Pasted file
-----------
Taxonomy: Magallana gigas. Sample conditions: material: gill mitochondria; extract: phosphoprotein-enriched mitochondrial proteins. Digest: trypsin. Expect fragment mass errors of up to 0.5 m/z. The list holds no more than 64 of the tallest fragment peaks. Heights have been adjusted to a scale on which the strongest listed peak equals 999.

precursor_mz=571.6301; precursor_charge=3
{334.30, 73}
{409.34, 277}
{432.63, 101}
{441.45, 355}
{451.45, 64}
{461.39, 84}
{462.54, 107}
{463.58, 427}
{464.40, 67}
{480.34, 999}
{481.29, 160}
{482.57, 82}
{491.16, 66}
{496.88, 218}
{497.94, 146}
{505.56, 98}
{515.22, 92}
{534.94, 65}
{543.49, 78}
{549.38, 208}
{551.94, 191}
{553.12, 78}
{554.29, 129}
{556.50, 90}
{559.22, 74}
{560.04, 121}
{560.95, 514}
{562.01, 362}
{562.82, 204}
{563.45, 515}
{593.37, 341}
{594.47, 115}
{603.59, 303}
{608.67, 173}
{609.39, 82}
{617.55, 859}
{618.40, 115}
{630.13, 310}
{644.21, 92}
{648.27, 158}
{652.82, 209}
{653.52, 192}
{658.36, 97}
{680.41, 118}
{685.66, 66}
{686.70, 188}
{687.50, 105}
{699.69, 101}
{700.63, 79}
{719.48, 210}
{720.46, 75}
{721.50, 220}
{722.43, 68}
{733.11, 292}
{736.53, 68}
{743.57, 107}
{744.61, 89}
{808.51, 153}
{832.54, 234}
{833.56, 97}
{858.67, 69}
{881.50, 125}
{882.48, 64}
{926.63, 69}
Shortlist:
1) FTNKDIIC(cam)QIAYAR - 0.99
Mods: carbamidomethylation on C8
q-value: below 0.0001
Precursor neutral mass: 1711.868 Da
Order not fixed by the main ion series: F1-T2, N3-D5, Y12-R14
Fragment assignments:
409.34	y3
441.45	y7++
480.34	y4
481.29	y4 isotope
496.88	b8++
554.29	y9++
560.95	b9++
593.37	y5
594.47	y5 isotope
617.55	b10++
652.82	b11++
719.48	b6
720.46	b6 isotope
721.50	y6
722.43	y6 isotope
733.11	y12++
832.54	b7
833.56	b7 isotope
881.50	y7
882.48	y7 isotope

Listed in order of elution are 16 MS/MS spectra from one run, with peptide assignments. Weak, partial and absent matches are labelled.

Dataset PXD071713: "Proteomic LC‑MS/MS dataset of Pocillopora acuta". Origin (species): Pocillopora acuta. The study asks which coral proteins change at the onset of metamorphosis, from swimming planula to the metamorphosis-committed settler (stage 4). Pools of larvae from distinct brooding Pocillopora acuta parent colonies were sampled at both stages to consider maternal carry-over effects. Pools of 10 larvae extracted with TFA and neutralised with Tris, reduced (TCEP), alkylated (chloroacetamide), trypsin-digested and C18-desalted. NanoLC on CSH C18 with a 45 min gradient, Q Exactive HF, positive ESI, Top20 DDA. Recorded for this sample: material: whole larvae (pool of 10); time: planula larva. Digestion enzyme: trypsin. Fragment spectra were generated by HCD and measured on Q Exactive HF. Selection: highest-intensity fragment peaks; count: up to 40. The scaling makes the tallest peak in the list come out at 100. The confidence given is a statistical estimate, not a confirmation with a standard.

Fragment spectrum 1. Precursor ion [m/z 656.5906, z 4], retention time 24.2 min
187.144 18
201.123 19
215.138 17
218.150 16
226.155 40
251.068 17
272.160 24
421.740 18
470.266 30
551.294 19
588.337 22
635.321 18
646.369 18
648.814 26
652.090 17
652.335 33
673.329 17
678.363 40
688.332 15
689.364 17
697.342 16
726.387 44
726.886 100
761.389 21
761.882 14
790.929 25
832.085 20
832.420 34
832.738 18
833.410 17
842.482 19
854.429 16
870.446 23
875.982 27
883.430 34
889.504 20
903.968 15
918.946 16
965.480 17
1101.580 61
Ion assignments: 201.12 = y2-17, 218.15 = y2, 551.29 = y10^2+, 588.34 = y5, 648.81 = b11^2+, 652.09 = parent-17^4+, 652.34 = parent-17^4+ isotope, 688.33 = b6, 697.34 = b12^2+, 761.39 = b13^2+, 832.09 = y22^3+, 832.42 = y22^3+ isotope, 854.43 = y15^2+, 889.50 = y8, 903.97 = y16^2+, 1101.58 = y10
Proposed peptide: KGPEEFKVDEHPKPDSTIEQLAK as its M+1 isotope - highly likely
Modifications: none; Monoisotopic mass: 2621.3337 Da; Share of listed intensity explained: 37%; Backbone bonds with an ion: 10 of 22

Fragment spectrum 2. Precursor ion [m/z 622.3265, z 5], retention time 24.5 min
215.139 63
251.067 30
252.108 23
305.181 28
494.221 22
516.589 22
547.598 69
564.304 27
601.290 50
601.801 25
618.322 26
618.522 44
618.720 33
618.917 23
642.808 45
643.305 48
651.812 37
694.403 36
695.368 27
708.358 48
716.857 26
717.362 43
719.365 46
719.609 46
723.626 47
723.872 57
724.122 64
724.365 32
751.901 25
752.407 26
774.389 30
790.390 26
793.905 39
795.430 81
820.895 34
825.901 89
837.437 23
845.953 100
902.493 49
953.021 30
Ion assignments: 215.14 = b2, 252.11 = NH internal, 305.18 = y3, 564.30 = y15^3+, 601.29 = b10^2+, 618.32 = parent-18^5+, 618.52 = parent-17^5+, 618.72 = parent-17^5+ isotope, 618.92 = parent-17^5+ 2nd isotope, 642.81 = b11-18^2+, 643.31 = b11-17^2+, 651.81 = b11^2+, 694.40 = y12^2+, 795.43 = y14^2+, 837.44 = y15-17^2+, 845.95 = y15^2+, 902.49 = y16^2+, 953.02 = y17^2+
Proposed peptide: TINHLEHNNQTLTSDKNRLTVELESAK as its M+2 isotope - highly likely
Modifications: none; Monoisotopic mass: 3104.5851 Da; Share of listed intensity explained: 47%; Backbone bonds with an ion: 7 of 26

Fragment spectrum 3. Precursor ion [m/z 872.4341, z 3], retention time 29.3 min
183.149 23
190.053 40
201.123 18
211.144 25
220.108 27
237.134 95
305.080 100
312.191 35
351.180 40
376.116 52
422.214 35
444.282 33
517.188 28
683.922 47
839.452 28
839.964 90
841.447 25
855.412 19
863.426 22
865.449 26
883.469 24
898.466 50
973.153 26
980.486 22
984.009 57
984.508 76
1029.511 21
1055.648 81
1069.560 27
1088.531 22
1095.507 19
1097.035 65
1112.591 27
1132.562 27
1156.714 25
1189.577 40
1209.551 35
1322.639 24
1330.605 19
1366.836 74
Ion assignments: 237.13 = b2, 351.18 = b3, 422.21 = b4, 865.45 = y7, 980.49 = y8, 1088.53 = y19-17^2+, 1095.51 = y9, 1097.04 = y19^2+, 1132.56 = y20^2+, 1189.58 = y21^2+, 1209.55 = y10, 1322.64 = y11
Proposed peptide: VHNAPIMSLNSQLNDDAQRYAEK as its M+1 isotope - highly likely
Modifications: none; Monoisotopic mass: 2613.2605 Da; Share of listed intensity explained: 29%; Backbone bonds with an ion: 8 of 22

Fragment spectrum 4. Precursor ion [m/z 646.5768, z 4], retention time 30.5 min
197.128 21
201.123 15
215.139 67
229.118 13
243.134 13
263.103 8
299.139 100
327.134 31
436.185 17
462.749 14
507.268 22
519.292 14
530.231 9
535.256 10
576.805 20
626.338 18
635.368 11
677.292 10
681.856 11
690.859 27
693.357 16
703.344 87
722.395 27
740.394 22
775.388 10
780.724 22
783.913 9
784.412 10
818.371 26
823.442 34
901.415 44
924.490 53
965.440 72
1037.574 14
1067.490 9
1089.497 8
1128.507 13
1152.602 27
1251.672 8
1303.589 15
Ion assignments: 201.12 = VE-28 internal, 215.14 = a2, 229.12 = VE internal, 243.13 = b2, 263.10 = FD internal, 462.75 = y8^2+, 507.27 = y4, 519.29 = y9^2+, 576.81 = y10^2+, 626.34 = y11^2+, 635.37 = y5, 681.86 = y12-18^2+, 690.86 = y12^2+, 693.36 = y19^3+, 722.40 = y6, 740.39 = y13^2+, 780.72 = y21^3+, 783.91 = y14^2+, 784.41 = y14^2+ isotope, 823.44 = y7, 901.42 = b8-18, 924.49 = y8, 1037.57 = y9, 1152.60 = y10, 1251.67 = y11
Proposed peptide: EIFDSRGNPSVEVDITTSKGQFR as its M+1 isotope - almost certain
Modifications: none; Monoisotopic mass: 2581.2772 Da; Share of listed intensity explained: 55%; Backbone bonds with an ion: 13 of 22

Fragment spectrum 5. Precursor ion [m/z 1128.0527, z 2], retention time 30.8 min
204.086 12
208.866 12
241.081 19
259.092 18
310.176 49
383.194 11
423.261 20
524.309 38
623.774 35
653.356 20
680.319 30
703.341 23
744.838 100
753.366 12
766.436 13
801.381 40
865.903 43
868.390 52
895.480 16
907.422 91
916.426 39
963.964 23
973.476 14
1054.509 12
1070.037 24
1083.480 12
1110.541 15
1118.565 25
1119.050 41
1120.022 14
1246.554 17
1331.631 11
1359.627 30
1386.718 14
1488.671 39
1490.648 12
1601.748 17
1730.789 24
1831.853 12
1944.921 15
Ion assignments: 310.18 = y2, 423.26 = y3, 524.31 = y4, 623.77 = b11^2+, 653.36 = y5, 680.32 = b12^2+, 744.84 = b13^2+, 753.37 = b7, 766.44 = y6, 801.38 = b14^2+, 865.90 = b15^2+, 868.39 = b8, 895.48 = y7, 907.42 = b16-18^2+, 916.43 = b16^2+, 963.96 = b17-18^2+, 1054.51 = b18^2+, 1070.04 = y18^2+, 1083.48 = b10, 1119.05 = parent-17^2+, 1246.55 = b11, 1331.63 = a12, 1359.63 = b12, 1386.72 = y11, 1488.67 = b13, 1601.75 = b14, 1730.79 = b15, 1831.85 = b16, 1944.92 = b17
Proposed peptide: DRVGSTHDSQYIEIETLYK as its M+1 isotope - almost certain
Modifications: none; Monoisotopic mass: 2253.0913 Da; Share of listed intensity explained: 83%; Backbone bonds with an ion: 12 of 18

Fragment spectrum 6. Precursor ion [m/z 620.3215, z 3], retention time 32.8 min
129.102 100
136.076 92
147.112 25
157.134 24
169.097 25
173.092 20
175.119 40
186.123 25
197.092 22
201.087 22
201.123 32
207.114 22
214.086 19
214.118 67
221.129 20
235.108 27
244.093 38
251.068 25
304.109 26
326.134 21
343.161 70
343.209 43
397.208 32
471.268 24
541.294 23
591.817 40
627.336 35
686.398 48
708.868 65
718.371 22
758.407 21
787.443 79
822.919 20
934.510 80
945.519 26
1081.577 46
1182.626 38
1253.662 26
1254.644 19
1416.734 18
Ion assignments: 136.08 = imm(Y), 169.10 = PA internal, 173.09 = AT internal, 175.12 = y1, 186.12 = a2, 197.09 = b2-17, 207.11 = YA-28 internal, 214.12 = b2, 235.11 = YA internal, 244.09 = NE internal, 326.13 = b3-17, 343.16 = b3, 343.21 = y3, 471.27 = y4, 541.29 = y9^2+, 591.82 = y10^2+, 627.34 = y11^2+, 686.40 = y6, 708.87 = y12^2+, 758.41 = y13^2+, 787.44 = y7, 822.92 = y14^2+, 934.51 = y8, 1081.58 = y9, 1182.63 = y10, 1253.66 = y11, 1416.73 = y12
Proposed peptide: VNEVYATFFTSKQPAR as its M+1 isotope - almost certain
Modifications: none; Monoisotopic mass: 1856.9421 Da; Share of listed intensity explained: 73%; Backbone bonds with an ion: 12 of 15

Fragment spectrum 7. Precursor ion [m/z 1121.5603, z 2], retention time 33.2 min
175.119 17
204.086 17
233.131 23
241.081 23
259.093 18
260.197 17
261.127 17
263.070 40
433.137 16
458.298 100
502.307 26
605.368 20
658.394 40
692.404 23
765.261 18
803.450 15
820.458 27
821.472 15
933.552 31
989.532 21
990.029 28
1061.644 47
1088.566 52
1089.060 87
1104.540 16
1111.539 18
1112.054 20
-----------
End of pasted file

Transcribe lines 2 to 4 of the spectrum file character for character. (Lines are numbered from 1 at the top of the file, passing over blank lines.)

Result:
precursor_mz=571.6301; precursor_charge=3
{334.30, 73}
{409.34, 277}